Siblings and parents have unique perspectives, too
Because of language and cognitive barriers, it was not possible to have participants who fall on the lower end of the autism spectrum participate in the conference, so their loved ones were invited to speak for them. A female college student and a younger boy shared their experiences as “normal” siblings of autistic children.
The siblings addressed how isolating and socially embarrassing the disorder can be for all members of the family, and yet they also talked about their love for their siblings and desire to have a meaningful and reciprocal relationship with their brothers. (Autism is most prevalent in boys, and both panelists were siblings of boys.) “I don’t like it that my brother gets more attention,” the 10-year-old boy reported. “I get more independence, I guess I get to do more things, but I’d like more attention, too. I’d like it to be more balanced.”
The young woman spoke of feeling sadness about not being able to connect with her brothers, and she also expressed grief about her relationship with her mother. “I have to work harder to understand there is no ‘good time’ for me to call her and just talk,” she said. Since she now lives away from home and her affected siblings are many years younger, her time with her mother is anything but normal. Her mother’s focus is necessarily on scheduling therapists, meeting with special aides, taking her sons to special camps, and attending school meetings.
A father also shared his hopes and fears for his autistic children. He is the father of two kids who were diagnosed in early childhood, and he related how that early diagnosis really changed the family’s quality of life. Autism is a family diagnosis, and it affects everyone involved in ways that are dramatic and, too often, not discussed or too easily dismissed. He recently joined the Autism Society’s board to learn even more and contribute to the advocacy he feels his children will continue to need to be most successful.
It takes a village
The thing that struck me the most was how both participants diagnosed with Asperger’s explained how important it was to educate the public about autism. “It really does take a village to raise a child,” the older man reminded. He wants to be more fully employed and believes that his social awkwardness is holding him back; he isn’t asked to work on some team projects or allowed to work alone on things that could progress his career. He wants to make a bigger contribution, which he feels he is fully capable of making in the IT world. “The more people know about Asperger’s, the more ‘normal’ I will seem – as someone different instead of disabled – and the more I will be given that chance,” he said. (I’m paraphrasing, but that was his message.)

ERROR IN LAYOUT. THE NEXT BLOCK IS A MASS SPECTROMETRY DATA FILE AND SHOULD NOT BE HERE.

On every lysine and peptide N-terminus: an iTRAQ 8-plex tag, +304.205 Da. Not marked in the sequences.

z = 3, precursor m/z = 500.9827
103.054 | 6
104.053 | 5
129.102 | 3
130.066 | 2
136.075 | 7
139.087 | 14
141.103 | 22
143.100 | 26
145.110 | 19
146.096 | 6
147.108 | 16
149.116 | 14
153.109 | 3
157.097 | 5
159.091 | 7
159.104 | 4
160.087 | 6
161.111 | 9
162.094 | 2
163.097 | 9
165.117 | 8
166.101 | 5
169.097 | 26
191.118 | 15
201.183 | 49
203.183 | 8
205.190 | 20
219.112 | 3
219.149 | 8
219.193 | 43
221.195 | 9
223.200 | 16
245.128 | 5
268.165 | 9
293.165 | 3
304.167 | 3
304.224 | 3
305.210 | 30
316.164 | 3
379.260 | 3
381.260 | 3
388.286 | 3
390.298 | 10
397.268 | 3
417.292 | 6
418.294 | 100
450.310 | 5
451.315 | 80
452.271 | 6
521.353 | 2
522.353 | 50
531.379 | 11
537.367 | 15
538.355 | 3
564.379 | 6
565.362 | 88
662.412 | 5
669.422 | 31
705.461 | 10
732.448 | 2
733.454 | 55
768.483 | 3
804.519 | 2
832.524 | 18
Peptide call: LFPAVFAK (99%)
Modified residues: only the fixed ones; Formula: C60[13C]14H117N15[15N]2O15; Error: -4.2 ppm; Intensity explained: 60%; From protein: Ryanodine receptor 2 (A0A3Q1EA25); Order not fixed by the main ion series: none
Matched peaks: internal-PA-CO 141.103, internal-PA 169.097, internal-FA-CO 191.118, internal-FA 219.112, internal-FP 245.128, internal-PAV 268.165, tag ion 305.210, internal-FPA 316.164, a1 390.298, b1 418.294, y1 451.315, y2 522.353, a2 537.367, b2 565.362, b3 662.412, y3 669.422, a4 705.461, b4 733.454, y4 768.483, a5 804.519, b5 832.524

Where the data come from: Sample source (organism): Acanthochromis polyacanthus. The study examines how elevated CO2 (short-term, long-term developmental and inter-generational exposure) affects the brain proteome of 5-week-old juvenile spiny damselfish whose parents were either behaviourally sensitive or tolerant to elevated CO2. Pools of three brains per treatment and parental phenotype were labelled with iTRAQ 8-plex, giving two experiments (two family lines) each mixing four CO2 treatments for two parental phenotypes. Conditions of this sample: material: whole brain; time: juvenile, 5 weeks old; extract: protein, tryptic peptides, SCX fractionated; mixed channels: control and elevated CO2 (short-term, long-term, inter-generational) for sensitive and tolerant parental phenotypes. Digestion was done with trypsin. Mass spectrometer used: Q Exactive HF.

Likewise, the younger man explained how much easier his life was when his progressive-minded middle school asked him to speak to his class about what it was like to be autistic. He said that opened doors “and since then, I’ve had lots of friends who try to help me in new situations, too.” He continues to be asked to speak to groups on autism and, more importantly, to maintain those friendships.
What is needed from the village?
Understanding, acceptance, and reasonable accommodation.
The Autism Society of Greater Madison, headquartered in Madison, serves 10 counties. It’s a no-brainer the volunteers are critical. I joined the board in 2011, and I’m asking you to join a committee or volunteer even a couple hours in 2012. We desperately need help with our missions of direct service, including peer support groups for moms, dads, for people on the spectrum, and we’re joining with the Waisman Center to form a network for grandparents. We need people to help with national and state advocacy. We need volunteers to help gather resources, to make referrals, and to help us educate and support family members of newly diagnosed children and adults. And, of course, we always need help with events and fundraising.
If you would prefer to support the mission in ways other than time, donations are gratefully accepted, and a key way to show financial and/or moral support is to become a member (very affordable at $30 per year).
That’s my pitch and, yes, as you might guess by the fact that I was invited to speak as a panelist too, I have a vested and personal interest in the board’s mission and success.